For decades, South Carolina ranked below the national averages in most phases of education, including expenditures per pupil, median years of school completed, teachers' salaries, and literacy levels. During the 1970s, however, significant improvements were made through the adoption of five-year achievement goals, enactment of a statewide educational funding plan, provision of special programs for exceptional children and of kindergartens for all children, measurement of students' achievements at various stages, and expansion of adult education programs. As a result, South Carolina high school graduates now score only slightly lower than the national averages on standardized examinations. South Carolina's educational funding is higher in relation to per capita income than that of most other states. As of 2000, 76.3% of all residents 25 years or older had completed high school, and 20.4% had attended four or more years of college.
The total enrollment for fall 1999 in South Carolina's public schools stood at 666,780. Of these, 483,725 attended schools from kindergarten through grade eight, and 136,055 attended high school. Minority students made up approximately 45% of the total enrollment in public elementary and secondary schools. Total enrollment was estimated at 647,000 in fall 2000 and is expected to drop to 635,000 by fall 2005. Expenditures for public education in 2000/01 were estimated at $4,263,599. Enrollment in nonpublic schools in fall 2001 was 55,612.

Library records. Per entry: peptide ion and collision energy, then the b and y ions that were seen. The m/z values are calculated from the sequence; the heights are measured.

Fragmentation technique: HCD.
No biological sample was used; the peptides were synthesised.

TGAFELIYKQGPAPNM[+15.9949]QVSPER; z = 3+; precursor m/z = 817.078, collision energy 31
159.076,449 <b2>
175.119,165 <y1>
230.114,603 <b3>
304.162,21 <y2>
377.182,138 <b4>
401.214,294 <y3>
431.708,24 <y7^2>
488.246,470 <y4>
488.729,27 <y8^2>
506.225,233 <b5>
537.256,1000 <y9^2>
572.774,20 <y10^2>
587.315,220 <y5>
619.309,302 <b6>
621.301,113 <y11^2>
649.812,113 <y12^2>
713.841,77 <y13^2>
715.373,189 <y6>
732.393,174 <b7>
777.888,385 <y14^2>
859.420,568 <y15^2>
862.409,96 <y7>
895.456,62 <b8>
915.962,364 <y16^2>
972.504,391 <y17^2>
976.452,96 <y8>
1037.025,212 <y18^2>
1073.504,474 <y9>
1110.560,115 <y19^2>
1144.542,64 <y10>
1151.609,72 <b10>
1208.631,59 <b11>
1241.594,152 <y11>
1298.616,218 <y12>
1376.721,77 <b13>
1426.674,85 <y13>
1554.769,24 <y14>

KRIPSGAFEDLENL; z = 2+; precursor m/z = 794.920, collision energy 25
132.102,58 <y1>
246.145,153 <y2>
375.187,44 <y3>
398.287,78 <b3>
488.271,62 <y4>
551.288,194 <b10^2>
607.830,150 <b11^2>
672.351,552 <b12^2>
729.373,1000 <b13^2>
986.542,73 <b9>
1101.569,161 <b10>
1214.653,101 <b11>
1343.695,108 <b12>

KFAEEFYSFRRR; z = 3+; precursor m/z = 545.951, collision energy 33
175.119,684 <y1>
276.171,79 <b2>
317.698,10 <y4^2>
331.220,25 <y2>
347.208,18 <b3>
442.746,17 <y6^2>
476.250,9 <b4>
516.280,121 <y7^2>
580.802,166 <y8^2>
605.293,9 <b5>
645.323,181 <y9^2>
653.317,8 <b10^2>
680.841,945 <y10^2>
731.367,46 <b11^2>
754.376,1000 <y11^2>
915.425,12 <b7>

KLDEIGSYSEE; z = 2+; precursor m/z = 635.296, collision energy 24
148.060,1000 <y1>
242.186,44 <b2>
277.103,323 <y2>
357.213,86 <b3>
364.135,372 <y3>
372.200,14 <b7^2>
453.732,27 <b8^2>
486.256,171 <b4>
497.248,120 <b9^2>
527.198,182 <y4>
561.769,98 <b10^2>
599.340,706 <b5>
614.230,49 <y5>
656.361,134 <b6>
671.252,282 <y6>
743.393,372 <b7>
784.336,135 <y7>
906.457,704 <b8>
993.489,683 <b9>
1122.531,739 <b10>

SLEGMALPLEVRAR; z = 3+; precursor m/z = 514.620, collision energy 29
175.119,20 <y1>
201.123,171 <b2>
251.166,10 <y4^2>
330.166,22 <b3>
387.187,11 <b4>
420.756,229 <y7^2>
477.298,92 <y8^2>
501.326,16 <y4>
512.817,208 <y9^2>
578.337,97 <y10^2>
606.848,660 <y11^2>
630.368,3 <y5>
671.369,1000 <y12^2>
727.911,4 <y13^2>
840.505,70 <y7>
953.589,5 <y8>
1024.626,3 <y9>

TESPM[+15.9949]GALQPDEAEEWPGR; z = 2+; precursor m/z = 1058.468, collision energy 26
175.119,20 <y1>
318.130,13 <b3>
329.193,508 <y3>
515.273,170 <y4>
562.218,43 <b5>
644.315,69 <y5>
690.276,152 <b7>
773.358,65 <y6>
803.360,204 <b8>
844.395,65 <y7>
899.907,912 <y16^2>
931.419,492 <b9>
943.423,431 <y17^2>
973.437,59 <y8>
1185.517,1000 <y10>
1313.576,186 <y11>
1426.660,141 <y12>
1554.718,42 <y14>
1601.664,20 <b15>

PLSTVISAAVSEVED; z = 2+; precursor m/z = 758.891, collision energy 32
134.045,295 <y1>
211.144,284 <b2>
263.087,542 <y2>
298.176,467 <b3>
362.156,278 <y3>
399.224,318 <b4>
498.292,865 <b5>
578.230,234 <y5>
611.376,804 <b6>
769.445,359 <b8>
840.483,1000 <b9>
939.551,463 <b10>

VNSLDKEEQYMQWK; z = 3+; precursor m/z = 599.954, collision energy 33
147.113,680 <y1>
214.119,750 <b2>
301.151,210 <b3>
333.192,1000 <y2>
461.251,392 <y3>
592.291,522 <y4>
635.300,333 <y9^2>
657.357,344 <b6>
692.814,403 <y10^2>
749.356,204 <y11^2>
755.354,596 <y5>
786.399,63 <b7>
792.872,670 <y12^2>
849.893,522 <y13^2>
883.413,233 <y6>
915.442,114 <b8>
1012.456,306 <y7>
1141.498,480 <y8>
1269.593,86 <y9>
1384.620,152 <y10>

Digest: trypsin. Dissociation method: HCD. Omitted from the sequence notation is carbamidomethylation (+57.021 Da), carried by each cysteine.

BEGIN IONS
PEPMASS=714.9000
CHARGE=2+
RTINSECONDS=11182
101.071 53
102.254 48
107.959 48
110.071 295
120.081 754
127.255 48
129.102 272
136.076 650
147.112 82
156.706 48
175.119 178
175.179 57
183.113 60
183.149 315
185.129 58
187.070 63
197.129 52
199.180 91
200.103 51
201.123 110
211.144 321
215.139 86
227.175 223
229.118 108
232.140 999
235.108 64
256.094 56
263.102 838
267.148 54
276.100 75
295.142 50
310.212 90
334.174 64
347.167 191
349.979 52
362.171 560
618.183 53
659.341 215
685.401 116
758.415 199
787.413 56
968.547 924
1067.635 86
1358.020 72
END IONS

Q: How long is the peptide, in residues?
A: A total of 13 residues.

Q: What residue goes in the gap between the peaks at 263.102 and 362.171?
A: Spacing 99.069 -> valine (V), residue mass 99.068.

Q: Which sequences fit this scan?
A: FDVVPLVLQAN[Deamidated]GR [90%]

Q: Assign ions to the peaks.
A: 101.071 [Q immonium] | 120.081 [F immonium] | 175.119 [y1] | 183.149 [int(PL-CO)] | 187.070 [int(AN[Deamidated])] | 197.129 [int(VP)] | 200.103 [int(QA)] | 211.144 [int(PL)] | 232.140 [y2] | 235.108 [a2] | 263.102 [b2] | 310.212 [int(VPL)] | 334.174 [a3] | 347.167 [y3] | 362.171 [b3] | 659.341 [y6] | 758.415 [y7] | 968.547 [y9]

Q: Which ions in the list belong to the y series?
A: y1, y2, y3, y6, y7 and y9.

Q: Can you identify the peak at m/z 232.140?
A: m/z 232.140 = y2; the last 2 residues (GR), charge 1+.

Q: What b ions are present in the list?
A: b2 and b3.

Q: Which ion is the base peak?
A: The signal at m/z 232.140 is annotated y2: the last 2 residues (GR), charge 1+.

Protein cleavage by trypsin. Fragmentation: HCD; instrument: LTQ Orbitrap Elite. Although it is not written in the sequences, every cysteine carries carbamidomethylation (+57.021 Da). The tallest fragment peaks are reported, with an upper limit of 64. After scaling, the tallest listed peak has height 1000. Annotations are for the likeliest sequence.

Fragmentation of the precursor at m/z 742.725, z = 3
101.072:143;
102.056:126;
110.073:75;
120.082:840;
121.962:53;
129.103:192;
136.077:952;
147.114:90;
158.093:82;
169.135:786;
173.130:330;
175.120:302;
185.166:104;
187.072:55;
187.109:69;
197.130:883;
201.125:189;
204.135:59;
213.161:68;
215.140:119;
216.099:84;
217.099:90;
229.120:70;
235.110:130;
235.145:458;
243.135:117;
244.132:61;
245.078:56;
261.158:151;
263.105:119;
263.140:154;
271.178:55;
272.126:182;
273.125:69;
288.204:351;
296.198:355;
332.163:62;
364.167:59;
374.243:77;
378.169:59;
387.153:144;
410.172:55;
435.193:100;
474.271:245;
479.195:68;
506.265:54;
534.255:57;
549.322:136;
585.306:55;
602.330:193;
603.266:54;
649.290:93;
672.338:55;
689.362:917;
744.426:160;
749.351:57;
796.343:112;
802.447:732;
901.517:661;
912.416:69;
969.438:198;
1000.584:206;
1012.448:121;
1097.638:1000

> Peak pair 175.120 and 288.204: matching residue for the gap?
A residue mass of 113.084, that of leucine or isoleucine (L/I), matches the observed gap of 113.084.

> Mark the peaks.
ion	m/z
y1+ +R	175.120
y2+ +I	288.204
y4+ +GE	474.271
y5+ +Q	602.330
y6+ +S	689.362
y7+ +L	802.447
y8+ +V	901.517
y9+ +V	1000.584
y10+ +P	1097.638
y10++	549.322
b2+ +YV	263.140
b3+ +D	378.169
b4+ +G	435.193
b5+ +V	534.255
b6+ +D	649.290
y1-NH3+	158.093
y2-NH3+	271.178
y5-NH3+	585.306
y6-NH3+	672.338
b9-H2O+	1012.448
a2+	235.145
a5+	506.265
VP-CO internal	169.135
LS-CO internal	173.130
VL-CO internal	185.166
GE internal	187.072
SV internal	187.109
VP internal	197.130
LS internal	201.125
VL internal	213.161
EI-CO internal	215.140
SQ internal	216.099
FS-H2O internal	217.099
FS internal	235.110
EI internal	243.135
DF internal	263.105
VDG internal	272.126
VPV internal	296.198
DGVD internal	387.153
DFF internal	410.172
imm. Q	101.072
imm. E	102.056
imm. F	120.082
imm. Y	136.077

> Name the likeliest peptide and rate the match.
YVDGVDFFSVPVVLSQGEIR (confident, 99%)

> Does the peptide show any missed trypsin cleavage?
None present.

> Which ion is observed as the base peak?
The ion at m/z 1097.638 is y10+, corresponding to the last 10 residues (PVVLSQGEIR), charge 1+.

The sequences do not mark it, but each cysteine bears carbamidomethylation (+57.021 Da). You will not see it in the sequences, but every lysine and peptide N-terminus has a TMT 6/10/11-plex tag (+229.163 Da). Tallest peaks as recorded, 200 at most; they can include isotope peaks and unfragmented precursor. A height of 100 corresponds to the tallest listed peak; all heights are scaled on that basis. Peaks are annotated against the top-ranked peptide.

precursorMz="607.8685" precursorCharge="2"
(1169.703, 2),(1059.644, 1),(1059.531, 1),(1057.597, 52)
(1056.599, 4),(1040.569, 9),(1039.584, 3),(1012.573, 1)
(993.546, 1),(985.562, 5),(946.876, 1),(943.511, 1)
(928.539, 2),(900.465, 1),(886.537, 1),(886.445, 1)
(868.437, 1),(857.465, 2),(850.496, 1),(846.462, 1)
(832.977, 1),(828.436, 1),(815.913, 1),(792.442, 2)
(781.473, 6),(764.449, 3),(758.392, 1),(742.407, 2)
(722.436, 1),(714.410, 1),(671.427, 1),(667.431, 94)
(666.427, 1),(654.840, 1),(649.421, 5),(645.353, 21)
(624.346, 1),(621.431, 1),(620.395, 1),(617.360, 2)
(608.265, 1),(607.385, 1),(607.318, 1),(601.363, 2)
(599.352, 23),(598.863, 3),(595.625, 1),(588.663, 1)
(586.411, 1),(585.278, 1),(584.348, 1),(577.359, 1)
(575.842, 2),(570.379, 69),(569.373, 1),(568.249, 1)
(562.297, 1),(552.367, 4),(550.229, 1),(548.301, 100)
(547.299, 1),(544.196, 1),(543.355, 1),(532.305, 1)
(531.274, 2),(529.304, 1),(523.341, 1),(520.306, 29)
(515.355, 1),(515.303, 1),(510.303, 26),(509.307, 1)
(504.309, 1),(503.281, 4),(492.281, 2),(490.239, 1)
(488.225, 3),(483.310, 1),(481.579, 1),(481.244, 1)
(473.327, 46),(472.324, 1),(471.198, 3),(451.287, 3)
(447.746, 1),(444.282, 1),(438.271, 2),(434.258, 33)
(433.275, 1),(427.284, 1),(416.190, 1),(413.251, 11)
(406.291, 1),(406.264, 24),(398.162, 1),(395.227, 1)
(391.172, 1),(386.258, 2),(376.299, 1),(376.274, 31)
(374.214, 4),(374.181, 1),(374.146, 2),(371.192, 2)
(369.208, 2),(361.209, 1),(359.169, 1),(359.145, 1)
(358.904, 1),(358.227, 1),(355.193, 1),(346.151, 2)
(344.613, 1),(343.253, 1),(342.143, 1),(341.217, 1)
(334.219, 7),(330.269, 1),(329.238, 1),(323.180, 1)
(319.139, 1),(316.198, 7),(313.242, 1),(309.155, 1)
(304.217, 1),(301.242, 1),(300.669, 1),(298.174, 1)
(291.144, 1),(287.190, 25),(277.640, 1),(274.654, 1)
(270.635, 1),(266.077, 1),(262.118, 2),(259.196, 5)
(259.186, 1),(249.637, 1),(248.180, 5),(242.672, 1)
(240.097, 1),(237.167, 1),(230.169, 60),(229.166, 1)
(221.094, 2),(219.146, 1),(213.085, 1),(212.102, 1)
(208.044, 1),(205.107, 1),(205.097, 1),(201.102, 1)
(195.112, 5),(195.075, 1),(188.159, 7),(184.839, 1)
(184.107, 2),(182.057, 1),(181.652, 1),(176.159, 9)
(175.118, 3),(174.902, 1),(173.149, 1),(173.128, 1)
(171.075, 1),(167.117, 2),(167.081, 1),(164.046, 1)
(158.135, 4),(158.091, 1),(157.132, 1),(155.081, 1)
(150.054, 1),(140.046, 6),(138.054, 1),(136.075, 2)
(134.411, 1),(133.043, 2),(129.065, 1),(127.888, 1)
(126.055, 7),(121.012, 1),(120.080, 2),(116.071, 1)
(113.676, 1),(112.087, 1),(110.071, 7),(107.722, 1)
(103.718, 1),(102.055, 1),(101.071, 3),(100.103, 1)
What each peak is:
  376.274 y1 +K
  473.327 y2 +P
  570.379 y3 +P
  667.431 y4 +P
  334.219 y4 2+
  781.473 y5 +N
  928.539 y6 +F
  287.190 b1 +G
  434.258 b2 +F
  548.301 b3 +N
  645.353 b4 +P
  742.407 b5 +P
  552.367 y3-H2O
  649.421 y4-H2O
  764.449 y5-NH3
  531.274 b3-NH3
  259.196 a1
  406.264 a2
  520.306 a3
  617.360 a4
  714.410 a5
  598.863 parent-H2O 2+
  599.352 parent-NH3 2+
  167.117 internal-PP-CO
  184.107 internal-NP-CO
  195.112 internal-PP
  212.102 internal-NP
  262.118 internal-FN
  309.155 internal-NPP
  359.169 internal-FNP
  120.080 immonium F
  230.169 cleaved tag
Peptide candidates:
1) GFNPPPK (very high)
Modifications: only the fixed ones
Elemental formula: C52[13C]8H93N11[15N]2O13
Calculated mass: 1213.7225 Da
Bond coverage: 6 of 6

As of fall 2000, there were 178,529 students enrolled in college or graduate school. In the same year South Carolina had 62 degree-granting institutions. The state has three major universities: the University of South Carolina, with its main campus in Columbia; Clemson University, at Clemson; and the Medical University of South Carolina in Charleston. In addition, there are four-year state colleges, as well as four-year and two-year branches of the University of South Carolina. The state also has 23 four-year private colleges and universities; most are church-affiliated. The Lutheran Theological Southern Seminary in Columbia is the only major private graduate institution. There are 6 private junior colleges. South Carolina has an extensive technical education system, supported by both state and local funds. In 1997, minority students comprised 26.9% of total postsecondary enrollment. Tuition grants are offered for needy South Carolina students enrolled in private colleges in the state.